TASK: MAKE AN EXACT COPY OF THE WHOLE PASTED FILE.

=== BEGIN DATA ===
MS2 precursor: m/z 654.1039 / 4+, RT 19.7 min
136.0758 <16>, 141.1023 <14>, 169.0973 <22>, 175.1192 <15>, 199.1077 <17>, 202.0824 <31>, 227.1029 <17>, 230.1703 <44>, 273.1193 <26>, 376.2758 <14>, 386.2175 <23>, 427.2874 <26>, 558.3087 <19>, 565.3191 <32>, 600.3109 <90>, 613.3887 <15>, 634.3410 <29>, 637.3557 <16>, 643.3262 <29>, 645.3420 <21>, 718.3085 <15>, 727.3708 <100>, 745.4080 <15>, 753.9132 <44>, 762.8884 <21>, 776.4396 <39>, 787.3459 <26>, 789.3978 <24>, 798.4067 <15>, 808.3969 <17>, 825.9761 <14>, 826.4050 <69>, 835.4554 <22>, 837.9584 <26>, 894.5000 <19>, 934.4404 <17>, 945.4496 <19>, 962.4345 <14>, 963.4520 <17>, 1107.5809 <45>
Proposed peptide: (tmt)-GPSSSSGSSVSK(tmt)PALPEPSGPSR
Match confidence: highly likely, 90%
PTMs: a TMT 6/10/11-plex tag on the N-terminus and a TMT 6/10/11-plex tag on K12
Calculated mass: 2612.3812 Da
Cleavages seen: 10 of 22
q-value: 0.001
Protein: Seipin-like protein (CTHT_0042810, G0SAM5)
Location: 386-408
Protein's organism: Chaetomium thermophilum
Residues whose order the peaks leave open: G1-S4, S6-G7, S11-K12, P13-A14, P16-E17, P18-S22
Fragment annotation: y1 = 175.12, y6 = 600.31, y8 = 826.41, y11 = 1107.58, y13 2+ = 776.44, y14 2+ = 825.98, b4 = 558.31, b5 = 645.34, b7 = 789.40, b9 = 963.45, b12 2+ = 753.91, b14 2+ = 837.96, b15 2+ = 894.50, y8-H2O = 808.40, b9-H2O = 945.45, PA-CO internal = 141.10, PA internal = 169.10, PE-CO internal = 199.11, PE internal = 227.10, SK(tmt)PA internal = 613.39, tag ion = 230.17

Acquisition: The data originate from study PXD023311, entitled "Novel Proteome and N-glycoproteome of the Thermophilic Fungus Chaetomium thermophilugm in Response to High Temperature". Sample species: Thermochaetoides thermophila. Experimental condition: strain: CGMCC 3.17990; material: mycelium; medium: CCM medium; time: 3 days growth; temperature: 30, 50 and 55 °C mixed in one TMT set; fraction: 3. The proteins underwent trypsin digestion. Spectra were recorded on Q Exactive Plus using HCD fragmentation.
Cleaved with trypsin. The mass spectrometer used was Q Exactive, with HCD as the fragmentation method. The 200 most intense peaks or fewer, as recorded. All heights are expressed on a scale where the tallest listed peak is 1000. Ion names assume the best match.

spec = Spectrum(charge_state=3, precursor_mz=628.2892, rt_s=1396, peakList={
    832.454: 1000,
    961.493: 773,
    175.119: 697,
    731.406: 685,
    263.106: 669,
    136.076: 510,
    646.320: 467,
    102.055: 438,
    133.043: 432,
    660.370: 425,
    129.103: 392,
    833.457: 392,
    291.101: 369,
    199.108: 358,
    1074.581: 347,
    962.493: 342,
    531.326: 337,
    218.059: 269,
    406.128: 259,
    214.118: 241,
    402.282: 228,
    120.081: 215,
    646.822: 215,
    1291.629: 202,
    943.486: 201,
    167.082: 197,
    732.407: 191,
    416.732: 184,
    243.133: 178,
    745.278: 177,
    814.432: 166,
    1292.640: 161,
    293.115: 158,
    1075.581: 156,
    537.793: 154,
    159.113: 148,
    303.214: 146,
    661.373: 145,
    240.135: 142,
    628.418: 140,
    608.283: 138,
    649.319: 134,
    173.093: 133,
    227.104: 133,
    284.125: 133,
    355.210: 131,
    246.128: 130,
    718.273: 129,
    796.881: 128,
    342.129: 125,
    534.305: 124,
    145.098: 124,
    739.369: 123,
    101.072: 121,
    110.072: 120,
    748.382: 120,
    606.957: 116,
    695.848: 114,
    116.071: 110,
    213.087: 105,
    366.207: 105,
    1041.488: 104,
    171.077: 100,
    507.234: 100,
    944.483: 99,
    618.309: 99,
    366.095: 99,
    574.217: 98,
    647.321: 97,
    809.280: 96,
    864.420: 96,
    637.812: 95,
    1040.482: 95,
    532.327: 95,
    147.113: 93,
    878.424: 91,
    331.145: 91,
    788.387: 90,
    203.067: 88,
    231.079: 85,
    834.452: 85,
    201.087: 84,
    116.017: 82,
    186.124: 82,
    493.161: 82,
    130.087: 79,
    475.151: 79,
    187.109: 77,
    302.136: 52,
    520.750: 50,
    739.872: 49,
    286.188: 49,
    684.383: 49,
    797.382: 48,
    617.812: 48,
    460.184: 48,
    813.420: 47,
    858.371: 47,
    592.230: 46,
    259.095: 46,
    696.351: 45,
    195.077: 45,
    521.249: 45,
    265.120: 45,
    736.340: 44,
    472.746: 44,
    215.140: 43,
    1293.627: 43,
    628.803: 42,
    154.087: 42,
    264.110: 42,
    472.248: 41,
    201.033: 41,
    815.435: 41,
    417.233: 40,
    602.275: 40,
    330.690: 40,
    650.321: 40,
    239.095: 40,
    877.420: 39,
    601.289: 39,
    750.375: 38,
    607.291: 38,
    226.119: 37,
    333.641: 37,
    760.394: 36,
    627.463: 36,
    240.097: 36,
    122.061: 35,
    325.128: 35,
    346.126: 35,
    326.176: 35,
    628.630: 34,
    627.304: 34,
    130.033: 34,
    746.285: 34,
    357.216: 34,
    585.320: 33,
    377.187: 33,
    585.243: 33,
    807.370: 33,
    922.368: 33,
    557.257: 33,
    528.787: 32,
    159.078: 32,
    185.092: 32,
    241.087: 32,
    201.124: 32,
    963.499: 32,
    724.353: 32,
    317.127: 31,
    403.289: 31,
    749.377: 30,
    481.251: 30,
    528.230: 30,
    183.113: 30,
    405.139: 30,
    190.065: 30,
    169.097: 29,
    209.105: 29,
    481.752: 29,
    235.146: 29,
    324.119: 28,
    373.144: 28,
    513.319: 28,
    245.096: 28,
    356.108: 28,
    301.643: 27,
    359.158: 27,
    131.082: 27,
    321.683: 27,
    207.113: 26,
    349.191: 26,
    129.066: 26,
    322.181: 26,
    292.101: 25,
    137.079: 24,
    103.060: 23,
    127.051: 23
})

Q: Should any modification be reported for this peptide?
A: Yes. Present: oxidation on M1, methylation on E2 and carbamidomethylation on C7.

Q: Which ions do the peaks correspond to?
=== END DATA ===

MS2 precursor: m/z 654.1039 / 4+, RT 19.7 min
136.0758 <16>, 141.1023 <14>, 169.0973 <22>, 175.1192 <15>, 199.1077 <17>, 202.0824 <31>, 227.1029 <17>, 230.1703 <44>, 273.1193 <26>, 376.2758 <14>, 386.2175 <23>, 427.2874 <26>, 558.3087 <19>, 565.3191 <32>, 600.3109 <90>, 613.3887 <15>, 634.3410 <29>, 637.3557 <16>, 643.3262 <29>, 645.3420 <21>, 718.3085 <15>, 727.3708 <100>, 745.4080 <15>, 753.9132 <44>, 762.8884 <21>, 776.4396 <39>, 787.3459 <26>, 789.3978 <24>, 798.4067 <15>, 808.3969 <17>, 825.9761 <14>, 826.4050 <69>, 835.4554 <22>, 837.9584 <26>, 894.5000 <19>, 934.4404 <17>, 945.4496 <19>, 962.4345 <14>, 963.4520 <17>, 1107.5809 <45>
Proposed peptide: (tmt)-GPSSSSGSSVSK(tmt)PALPEPSGPSR
Match confidence: highly likely, 90%
PTMs: a TMT 6/10/11-plex tag on the N-terminus and a TMT 6/10/11-plex tag on K12
Calculated mass: 2612.3812 Da
Cleavages seen: 10 of 22
q-value: 0.001
Protein: Seipin-like protein (CTHT_0042810, G0SAM5)
Location: 386-408
Protein's organism: Chaetomium thermophilum
Residues whose order the peaks leave open: G1-S4, S6-G7, S11-K12, P13-A14, P16-E17, P18-S22
Fragment annotation: y1 = 175.12, y6 = 600.31, y8 = 826.41, y11 = 1107.58, y13 2+ = 776.44, y14 2+ = 825.98, b4 = 558.31, b5 = 645.34, b7 = 789.40, b9 = 963.45, b12 2+ = 753.91, b14 2+ = 837.96, b15 2+ = 894.50, y8-H2O = 808.40, b9-H2O = 945.45, PA-CO internal = 141.10, PA internal = 169.10, PE-CO internal = 199.11, PE internal = 227.10, SK(tmt)PA internal = 613.39, tag ion = 230.17

Acquisition: The data originate from study PXD023311, entitled "Novel Proteome and N-glycoproteome of the Thermophilic Fungus Chaetomium thermophilugm in Response to High Temperature". Sample species: Thermochaetoides thermophila. Experimental condition: strain: CGMCC 3.17990; material: mycelium; medium: CCM medium; time: 3 days growth; temperature: 30, 50 and 55 °C mixed in one TMT set; fraction: 3. The proteins underwent trypsin digestion. Spectra were recorded on Q Exactive Plus using HCD fragmentation.
Cleaved with trypsin. The mass spectrometer used was Q Exactive, with HCD as the fragmentation method. The 200 most intense peaks or fewer, as recorded. All heights are expressed on a scale where the tallest listed peak is 1000. Ion names assume the best match.

spec = Spectrum(charge_state=3, precursor_mz=628.2892, rt_s=1396, peakList={
    832.454: 1000,
    961.493: 773,
    175.119: 697,
    731.406: 685,
    263.106: 669,
    136.076: 510,
    646.320: 467,
    102.055: 438,
    133.043: 432,
    660.370: 425,
    129.103: 392,
    833.457: 392,
    291.101: 369,
    199.108: 358,
    1074.581: 347,
    962.493: 342,
    531.326: 337,
    218.059: 269,
    406.128: 259,
    214.118: 241,
    402.282: 228,
    120.081: 215,
    646.822: 215,
    1291.629: 202,
    943.486: 201,
    167.082: 197,
    732.407: 191,
    416.732: 184,
    243.133: 178,
    745.278: 177,
    814.432: 166,
    1292.640: 161,
    293.115: 158,
    1075.581: 156,
    537.793: 154,
    159.113: 148,
    303.214: 146,
    661.373: 145,
    240.135: 142,
    628.418: 140,
    608.283: 138,
    649.319: 134,
    173.093: 133,
    227.104: 133,
    284.125: 133,
    355.210: 131,
    246.128: 130,
    718.273: 129,
    796.881: 128,
    342.129: 125,
    534.305: 124,
    145.098: 124,
    739.369: 123,
    101.072: 121,
    110.072: 120,
    748.382: 120,
    606.957: 116,
    695.848: 114,
    116.071: 110,
    213.087: 105,
    366.207: 105,
    1041.488: 104,
    171.077: 100,
    507.234: 100,
    944.483: 99,
    618.309: 99,
    366.095: 99,
    574.217: 98,
    647.321: 97,
    809.280: 96,
    864.420: 96,
    637.812: 95,
    1040.482: 95,
    532.327: 95,
    147.113: 93,
    878.424: 91,
    331.145: 91,
    788.387: 90,
    203.067: 88,
    231.079: 85,
    834.452: 85,
    201.087: 84,
    116.017: 82,
    186.124: 82,
    493.161: 82,
    130.087: 79,
    475.151: 79,
    187.109: 77,
    302.136: 52,
    520.750: 50,
    739.872: 49,
    286.188: 49,
    684.383: 49,
    797.382: 48,
    617.812: 48,
    460.184: 48,
    813.420: 47,
    858.371: 47,
    592.230: 46,
    259.095: 46,
    696.351: 45,
    195.077: 45,
    521.249: 45,
    265.120: 45,
    736.340: 44,
    472.746: 44,
    215.140: 43,
    1293.627: 43,
    628.803: 42,
    154.087: 42,
    264.110: 42,
    472.248: 41,
    201.033: 41,
    815.435: 41,
    417.233: 40,
    602.275: 40,
    330.690: 40,
    650.321: 40,
    239.095: 40,
    877.420: 39,
    601.289: 39,
    750.375: 38,
    607.291: 38,
    226.119: 37,
    333.641: 37,
    760.394: 36,
    627.463: 36,
    240.097: 36,
    122.061: 35,
    325.128: 35,
    346.126: 35,
    326.176: 35,
    628.630: 34,
    627.304: 34,
    130.033: 34,
    746.285: 34,
    357.216: 34,
    585.320: 33,
    377.187: 33,
    585.243: 33,
    807.370: 33,
    922.368: 33,
    557.257: 33,
    528.787: 32,
    159.078: 32,
    185.092: 32,
    241.087: 32,
    201.124: 32,
    963.499: 32,
    724.353: 32,
    317.127: 31,
    403.289: 31,
    749.377: 30,
    481.251: 30,
    528.230: 30,
    183.113: 30,
    405.139: 30,
    190.065: 30,
    169.097: 29,
    209.105: 29,
    481.752: 29,
    235.146: 29,
    324.119: 28,
    373.144: 28,
    513.319: 28,
    245.096: 28,
    356.108: 28,
    301.643: 27,
    359.158: 27,
    131.082: 27,
    321.683: 27,
    207.113: 26,
    349.191: 26,
    129.066: 26,
    322.181: 26,
    292.101: 25,
    137.079: 24,
    103.060: 23,
    127.051: 23
})

Q: Should any modification be reported for this peptide?
A: Yes. Present: oxidation on M1, methylation on E2 and carbamidomethylation on C7.

Q: Which ions do the peaks correspond to?